A Mobile botnet is described as a type of botnet that targets mobile devices, attempting to gain complete control of the device and its contents as well as providing control to the botnet originator. Based on research done by several top computer software security companies, mobile phone botnets are on the rise.
Most people are unaware of how easily someone can hack into their cell phone. There are devices that allow someone (hacker) to hack into your cell phone by just dialing the number. With this technology, they can also listen to your calls, read your emails and texts, listen to the phone’s surroundings such as conversations going on in the room, gain access to your photos and your social media information or any other information stored on your phone. They can even retrieve your password to your online bank account.
(Definition: (Radio Frequency IDentification) A data collection technology that uses electronic tags for storing data. The tag, also known as an “electronic label,” “transponder” or “code plate,” is made up of an RFID chip attached to an antenna. Transmitting in the kilohertz, megahertz and gigahertz ranges, tags may be battery-powered or derive their power from the RF waves coming from the reader.Like bar codes, RFID tags identify items. However, unlike bar codes, which must be in close proximity and line of sight to the scanner for reading, RFID tags do not require line of sight and can be embedded within packages. Depending on the type of tag and application, they can be read at a varying range of distances.)
Bring Your Own Device (BYOD) to Work Surveys indicate that at least 90% of U.S. employees use their personal smartphones for work related tasks. While less than 50% of employees believe that their employers are prepared for security issues that could arise from bring your own device (BYOD) to work. Almost 40% of employee’s portable […]
Are PEDs (personal electronic devices) Safe from Hacking If you think that PEDs (personal electronic devices) are safe while left unattended in a typical locker box during a secure meeting or SCIF read on…… Would you believe that a middle school child could be writing malware (software such as viruses or Trojans designed to cause […]
Cybercrime can be felt on a personal level as well as on a national level. Discounting the need to protect wireless information can become costly. According to The 2012 Cost of Cyber Crime Study: United States key points include: Cybercrimes continue to be costly. We found that the average annualized cost of cyber crime for 56 […]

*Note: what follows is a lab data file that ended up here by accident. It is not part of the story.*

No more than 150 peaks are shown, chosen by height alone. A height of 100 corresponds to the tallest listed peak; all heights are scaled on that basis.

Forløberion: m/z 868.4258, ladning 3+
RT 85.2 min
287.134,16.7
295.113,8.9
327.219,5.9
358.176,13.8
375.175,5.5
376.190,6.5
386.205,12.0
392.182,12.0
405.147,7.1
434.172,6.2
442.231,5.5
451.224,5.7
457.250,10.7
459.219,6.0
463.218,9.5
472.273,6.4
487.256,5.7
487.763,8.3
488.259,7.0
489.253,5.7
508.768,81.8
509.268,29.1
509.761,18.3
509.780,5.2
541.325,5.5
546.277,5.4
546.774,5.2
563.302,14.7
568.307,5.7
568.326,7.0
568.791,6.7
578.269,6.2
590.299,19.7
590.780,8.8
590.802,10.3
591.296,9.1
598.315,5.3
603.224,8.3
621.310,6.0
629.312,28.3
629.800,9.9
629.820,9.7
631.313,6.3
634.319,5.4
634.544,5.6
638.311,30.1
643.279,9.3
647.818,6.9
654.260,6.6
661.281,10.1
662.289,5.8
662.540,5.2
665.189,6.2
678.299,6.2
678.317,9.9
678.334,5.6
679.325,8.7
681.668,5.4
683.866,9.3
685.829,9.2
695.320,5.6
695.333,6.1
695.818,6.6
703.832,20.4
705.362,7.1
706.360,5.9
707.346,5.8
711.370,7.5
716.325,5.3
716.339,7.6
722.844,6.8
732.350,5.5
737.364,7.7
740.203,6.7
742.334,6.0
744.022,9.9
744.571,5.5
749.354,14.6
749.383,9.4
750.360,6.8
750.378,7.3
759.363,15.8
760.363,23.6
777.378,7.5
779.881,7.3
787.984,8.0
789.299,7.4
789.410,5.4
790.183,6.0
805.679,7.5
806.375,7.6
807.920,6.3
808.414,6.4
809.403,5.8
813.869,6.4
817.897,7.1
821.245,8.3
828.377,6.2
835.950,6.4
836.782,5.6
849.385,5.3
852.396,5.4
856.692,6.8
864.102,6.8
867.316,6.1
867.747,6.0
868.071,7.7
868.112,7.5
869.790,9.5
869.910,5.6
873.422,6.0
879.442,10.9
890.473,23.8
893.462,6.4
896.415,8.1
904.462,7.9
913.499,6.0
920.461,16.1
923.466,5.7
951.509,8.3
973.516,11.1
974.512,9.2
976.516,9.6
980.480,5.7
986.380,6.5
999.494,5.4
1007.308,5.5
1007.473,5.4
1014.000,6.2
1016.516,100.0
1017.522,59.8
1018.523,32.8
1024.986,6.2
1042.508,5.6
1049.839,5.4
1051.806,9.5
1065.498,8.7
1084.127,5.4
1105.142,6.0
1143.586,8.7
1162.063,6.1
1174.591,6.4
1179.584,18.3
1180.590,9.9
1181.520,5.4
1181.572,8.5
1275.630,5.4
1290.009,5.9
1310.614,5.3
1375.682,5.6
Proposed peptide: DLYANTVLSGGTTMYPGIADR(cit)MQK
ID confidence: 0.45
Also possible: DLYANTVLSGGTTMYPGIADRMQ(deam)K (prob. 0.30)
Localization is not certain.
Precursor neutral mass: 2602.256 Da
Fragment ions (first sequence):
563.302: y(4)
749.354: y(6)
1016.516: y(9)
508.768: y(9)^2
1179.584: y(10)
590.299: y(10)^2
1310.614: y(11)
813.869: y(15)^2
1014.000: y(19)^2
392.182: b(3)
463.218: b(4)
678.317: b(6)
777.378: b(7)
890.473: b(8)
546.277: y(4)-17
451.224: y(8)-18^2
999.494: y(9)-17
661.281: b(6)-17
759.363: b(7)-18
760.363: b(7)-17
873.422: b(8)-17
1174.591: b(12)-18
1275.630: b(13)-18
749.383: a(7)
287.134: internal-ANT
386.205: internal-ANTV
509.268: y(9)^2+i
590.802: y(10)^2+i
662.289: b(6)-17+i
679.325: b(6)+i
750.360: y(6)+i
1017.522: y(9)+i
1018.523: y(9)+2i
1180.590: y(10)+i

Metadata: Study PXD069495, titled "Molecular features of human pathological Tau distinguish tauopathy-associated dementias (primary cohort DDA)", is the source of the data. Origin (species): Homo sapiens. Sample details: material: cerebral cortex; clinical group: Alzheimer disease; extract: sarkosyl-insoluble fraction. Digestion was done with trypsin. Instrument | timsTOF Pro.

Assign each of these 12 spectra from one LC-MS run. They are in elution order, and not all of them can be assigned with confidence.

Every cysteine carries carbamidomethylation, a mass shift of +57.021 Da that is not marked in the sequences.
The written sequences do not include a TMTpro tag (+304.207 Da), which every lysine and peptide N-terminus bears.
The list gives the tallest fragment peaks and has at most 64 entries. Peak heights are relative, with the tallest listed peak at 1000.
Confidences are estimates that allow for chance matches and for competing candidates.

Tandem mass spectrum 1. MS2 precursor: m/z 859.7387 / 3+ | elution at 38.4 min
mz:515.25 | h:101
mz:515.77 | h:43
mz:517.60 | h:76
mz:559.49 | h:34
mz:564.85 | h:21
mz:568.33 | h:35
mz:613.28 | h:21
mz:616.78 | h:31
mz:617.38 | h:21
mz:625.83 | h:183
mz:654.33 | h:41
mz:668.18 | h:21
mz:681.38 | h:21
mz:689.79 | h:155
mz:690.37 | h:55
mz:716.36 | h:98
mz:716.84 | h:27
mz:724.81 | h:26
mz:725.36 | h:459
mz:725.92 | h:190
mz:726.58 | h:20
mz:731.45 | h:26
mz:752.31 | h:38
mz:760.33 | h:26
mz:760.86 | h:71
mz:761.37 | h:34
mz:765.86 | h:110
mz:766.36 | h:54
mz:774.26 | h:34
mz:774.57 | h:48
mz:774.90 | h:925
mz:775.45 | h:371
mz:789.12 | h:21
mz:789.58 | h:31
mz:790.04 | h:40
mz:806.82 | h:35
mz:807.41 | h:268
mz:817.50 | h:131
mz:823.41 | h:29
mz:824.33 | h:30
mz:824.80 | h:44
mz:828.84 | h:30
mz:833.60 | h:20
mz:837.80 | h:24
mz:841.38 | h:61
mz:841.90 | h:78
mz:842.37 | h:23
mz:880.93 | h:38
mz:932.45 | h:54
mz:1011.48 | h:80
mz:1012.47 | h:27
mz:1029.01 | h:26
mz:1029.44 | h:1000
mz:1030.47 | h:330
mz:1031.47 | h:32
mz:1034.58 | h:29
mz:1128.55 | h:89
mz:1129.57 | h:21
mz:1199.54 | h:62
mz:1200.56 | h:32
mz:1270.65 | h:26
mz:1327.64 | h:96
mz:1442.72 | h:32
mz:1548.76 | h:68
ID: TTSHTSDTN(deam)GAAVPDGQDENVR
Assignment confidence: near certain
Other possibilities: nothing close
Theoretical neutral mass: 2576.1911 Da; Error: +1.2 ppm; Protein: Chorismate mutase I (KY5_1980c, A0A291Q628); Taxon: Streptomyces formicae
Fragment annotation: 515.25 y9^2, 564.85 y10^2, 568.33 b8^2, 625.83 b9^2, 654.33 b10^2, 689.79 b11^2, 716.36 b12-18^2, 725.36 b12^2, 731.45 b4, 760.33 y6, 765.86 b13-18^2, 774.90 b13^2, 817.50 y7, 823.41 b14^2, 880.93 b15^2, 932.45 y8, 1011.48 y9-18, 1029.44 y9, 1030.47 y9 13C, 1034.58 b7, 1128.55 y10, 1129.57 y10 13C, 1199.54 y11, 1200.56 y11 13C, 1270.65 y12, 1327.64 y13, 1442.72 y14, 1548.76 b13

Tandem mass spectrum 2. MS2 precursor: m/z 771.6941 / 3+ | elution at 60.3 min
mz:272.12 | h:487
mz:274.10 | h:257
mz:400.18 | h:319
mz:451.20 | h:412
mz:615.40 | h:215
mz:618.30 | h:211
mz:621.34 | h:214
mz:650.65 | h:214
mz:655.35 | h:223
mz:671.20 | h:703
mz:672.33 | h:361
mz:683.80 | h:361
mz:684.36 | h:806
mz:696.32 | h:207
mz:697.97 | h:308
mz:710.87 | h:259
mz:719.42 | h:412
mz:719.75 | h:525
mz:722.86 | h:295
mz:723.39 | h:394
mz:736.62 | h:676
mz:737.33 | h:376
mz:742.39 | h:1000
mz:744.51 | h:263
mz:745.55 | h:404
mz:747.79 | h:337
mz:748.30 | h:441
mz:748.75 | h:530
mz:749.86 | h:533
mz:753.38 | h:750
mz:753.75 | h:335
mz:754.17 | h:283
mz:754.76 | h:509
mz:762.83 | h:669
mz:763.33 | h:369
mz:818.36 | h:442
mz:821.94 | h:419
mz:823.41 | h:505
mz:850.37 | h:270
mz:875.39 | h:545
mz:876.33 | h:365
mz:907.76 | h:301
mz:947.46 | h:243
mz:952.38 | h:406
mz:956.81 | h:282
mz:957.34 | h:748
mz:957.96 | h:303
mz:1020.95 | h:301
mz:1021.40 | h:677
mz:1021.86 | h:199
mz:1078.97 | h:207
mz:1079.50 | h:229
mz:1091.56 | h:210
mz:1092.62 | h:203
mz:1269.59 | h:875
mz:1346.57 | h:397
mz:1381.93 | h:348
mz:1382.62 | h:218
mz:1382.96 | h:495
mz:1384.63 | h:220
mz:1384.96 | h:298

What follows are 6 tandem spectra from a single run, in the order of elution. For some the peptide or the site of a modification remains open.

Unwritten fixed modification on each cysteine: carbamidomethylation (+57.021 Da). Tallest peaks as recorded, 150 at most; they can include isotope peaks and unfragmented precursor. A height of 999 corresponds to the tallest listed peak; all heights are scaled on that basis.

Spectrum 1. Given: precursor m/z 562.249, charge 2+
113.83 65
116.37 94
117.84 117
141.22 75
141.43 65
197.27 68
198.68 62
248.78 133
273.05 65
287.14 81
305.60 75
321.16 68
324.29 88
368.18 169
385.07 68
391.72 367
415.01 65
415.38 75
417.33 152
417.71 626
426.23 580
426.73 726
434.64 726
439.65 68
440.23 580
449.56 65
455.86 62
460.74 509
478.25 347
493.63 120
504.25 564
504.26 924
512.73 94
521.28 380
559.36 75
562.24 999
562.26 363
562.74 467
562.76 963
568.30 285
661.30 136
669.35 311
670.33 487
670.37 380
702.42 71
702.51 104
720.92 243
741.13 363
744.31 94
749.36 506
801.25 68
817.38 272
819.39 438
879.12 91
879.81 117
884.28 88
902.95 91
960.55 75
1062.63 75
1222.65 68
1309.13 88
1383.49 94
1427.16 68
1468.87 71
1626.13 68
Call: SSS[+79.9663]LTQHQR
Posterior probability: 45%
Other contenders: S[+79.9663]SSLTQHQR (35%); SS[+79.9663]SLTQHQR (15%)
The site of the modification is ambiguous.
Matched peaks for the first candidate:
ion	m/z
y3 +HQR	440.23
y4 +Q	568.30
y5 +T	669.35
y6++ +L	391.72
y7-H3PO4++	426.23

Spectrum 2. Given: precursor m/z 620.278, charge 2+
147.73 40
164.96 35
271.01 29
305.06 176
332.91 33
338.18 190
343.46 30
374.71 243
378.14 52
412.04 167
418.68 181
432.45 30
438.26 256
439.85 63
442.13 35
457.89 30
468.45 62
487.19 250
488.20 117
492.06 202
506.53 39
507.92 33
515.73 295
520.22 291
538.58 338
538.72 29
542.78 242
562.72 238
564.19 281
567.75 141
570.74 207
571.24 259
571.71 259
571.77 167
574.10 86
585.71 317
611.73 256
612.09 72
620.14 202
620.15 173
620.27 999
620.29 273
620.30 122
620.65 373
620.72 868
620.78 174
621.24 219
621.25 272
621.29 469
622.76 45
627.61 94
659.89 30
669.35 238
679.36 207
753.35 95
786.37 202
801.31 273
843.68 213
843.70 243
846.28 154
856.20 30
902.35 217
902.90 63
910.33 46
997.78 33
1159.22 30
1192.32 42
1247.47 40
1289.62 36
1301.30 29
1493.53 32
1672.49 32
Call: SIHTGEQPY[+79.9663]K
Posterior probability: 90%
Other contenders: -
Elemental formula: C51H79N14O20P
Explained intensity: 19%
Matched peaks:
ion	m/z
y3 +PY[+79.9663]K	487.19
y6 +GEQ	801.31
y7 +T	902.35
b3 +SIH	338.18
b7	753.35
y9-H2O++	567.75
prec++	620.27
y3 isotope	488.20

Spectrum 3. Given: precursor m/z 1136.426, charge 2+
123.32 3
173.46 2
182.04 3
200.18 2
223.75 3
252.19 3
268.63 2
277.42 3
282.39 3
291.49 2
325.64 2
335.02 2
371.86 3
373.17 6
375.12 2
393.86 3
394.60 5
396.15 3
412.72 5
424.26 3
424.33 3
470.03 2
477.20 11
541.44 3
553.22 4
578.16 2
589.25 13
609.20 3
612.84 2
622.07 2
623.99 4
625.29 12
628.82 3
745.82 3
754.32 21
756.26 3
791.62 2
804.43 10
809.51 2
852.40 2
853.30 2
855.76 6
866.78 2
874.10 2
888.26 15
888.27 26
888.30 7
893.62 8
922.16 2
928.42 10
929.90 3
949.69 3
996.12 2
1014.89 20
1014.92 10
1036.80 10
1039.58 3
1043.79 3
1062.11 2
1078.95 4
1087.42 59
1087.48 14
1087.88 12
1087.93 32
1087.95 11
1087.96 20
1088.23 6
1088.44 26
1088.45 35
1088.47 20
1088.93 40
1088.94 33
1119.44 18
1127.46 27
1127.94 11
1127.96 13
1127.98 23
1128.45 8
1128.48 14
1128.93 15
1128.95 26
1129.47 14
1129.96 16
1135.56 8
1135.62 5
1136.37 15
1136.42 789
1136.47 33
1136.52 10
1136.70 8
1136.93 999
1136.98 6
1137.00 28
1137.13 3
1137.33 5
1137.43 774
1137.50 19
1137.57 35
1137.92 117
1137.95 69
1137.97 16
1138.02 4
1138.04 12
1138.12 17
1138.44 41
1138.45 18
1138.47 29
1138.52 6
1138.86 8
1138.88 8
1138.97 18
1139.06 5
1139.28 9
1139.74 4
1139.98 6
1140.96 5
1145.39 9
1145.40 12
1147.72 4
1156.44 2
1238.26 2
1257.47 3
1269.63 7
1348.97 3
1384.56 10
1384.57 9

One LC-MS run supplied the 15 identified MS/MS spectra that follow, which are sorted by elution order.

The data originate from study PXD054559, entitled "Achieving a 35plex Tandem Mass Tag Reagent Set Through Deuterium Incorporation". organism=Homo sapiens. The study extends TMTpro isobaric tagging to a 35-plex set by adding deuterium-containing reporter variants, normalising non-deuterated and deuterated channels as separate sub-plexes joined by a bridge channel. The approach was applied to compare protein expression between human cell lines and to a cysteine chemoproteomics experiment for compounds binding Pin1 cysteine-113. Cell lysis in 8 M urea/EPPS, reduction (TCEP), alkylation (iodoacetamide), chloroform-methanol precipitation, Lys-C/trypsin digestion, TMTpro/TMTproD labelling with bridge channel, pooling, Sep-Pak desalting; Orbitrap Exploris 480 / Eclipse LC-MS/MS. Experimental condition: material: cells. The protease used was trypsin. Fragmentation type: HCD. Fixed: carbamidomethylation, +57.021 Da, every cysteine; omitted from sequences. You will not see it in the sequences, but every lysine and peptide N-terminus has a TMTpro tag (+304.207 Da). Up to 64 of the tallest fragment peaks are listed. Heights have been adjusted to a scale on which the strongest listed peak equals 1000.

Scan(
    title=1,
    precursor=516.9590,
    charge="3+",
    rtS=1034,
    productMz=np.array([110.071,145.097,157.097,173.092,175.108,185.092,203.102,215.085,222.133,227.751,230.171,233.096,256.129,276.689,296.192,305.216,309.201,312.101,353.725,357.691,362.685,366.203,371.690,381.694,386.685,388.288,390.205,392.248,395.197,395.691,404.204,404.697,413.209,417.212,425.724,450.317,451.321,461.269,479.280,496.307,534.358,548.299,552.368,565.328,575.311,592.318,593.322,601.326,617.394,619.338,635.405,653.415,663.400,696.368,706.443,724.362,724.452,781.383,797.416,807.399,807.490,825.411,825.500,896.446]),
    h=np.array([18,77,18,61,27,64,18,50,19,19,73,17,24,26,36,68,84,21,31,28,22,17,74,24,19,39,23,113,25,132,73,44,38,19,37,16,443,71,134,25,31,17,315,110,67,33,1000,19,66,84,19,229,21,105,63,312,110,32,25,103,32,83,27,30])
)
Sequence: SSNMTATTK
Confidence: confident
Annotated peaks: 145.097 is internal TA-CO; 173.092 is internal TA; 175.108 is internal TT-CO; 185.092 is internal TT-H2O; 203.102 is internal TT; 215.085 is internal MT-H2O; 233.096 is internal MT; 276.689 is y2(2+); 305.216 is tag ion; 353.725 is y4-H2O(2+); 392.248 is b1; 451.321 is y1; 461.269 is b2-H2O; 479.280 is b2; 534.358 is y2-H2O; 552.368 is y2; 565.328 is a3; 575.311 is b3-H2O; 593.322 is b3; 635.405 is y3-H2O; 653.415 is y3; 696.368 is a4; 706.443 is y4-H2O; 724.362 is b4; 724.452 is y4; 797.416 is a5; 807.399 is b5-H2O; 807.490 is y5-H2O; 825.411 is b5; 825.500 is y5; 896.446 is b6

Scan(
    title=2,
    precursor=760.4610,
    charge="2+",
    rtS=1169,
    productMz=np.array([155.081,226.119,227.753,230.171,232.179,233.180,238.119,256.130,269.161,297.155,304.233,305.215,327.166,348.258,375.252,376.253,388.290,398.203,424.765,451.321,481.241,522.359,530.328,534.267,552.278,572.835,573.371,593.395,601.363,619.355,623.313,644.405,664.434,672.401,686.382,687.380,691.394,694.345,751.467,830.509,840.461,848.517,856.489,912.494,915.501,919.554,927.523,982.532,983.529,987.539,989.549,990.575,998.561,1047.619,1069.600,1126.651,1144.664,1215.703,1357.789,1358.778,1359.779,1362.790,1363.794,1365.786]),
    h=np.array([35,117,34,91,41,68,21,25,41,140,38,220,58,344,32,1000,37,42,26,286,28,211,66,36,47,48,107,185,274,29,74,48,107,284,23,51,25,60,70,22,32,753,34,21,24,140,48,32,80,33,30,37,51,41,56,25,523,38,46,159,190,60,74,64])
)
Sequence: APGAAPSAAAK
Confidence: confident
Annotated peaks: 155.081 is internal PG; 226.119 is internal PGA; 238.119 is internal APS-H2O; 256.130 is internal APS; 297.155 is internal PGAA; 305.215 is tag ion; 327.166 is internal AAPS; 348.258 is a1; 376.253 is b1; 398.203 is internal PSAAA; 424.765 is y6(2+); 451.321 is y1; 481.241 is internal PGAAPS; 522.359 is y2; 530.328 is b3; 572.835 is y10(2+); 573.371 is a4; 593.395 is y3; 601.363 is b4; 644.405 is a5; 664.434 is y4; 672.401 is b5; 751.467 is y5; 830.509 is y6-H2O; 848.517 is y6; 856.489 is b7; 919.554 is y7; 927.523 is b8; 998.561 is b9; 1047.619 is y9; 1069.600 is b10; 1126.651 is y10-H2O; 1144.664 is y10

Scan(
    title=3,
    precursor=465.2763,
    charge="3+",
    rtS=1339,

According to the National Institute of Standards and Technology, mobile devices must support multiple security objectives, including availability, integrity and confidentiality. This means they must be secured against different threats, which is why NIST recently published draft guidelines outlining baseline security technologies that the mobile devices must include to remain safe.
Businesses and governments are increasingly relying on different mobile devices, including smart phones and tablets. The devices become more popular with their increasing capabilities, making it even more important for them to remain cyber-secure.
Wireless LANs transmit RF signals beyond the walls that surround them and are vulnerable to signals from outside. These issues can potentially present security risks and efficiency problems. To protect the system and improve operations, RF shielding methods should be considered.
Fundamentals of Shielding
RF shielding inhibit the passage of RF signals through a building’s walls and windows. Wireless LAN product manufacturers have been creating specialized rooms with Faraday cages for years for testing purposes. While these designs do an excellent job at blocking signals, their walls have to be built from the ground up. As result, this solution isn’t practical for use outside of product testing.
When RF shielding is necessary at a facility, RF window films and shielding paint are often used. A wide selection of both products offers varying levels of protection between 40 and 80dB, the frequencies used by wireless LANs. After application of paint to walls and film to windows, a building has a good level of protection for security and performance purposes.
With limited inexpensive gear hackers could readily find where you as well as your mobile phone are without you having any notion. At least this is the decision of a recent study out of the University of Minnesota.
It all rests on the basic fact that the mobile phone network has to monitor your mobile in just a certain broad range so resources can be prioritized by it to supply the greatest service possible. (Most people are aware of the fact that providers must give up such location information when subpoenaed by law enforcement agencies.)
Then when a call is available in to you, the broadcasting tower will send a signal to your phone and waits for you personally to respond. A hacker has the capacity to intercept that sign before you even hear it to be answered by the call.
BYOD smartphone and tablet security policy guidelines as told by NIST
“Many mobile devices, particularly those that are personally owned (bring your own device [BYOD]), are not necessarily trustworthy. Current mobile devices lack the root of trust features (e.g., TPMs) that are increasingly built into laptops and other types of hosts.